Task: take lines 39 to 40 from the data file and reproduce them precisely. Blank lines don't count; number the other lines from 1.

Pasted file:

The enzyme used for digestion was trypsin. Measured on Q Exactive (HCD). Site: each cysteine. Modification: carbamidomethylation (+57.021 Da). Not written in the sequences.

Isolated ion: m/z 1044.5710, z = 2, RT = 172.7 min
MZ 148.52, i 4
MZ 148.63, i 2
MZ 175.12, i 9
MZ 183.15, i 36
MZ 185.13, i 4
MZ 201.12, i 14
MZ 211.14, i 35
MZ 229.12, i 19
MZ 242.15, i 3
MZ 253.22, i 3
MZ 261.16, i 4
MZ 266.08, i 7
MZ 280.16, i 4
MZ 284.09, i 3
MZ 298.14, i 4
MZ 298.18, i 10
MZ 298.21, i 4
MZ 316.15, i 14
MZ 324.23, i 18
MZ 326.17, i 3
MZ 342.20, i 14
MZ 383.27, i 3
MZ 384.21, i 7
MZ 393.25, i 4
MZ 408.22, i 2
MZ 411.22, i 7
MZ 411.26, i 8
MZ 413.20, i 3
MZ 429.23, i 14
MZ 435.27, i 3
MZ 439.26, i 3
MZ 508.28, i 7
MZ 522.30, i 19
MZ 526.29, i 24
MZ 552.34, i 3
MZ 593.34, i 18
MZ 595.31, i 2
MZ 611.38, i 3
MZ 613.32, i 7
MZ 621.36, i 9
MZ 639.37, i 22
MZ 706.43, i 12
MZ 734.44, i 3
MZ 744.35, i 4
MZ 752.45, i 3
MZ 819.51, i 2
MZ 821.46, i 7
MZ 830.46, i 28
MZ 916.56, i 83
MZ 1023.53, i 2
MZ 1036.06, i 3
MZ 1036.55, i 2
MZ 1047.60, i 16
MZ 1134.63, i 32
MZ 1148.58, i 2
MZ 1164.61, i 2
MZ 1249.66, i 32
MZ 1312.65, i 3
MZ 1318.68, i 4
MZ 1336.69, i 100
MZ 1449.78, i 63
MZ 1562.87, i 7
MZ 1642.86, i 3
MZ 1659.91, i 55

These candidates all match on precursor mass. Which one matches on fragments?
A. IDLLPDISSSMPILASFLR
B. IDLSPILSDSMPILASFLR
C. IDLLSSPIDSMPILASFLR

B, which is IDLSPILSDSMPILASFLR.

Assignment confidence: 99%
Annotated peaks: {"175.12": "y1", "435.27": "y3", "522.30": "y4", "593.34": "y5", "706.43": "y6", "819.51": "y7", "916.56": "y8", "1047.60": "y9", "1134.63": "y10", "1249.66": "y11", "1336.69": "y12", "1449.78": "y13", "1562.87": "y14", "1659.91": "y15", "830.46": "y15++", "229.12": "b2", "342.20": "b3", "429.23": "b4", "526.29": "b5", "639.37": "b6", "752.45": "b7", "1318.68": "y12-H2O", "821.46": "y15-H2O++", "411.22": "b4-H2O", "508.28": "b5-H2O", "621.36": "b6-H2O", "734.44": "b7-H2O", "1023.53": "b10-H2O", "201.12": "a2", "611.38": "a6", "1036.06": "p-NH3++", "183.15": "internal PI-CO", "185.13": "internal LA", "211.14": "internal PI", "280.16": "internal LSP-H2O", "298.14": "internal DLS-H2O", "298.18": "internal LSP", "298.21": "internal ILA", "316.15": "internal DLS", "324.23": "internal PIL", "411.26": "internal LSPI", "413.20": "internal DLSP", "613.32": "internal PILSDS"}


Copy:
MZ 595.31, i 2
MZ 611.38, i 3